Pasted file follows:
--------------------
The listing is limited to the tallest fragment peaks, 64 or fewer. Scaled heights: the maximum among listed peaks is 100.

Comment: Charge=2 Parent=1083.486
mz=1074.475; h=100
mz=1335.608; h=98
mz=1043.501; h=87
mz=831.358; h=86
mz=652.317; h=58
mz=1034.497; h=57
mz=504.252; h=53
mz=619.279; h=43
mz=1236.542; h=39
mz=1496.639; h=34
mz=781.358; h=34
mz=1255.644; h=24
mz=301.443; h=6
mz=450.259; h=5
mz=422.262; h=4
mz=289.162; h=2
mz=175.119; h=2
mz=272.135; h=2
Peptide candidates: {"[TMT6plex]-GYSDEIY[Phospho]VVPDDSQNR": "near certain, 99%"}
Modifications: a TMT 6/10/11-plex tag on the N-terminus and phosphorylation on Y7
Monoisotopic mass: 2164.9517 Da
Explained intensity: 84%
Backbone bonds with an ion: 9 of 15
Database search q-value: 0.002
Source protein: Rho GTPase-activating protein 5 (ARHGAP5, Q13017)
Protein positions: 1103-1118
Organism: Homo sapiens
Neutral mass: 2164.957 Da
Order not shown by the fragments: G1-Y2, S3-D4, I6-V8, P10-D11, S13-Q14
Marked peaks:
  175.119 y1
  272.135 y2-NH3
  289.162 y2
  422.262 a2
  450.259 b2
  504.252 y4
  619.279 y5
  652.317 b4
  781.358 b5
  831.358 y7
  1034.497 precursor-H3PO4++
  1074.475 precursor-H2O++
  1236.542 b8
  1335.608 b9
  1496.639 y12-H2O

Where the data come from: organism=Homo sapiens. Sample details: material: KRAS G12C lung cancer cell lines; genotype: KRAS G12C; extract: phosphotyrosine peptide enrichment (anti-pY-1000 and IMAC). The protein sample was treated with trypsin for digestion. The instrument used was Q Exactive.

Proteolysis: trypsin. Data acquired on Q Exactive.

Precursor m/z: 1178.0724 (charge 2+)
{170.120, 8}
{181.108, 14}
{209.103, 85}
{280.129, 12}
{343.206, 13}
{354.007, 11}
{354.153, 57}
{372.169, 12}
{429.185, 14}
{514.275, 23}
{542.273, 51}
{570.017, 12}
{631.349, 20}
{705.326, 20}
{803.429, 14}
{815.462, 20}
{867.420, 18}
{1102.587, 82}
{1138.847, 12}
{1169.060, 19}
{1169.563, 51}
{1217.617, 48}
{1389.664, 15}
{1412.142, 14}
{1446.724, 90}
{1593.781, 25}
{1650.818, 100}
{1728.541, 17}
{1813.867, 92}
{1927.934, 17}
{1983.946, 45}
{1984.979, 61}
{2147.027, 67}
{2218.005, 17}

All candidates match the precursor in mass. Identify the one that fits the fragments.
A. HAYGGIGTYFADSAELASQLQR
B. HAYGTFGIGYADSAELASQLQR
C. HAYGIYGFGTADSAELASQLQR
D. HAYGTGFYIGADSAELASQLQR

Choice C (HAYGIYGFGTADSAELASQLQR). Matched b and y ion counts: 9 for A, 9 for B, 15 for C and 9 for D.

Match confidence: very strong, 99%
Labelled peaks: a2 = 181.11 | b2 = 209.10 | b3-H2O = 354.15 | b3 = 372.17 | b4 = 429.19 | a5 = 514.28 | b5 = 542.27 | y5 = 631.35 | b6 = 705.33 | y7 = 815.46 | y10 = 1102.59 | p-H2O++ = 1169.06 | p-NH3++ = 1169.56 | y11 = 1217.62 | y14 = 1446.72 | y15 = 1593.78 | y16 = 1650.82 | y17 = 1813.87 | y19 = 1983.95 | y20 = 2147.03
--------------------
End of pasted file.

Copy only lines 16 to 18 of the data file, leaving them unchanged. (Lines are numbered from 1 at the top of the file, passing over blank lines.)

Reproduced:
mz=450.259; h=5
mz=422.262; h=4
mz=289.162; h=2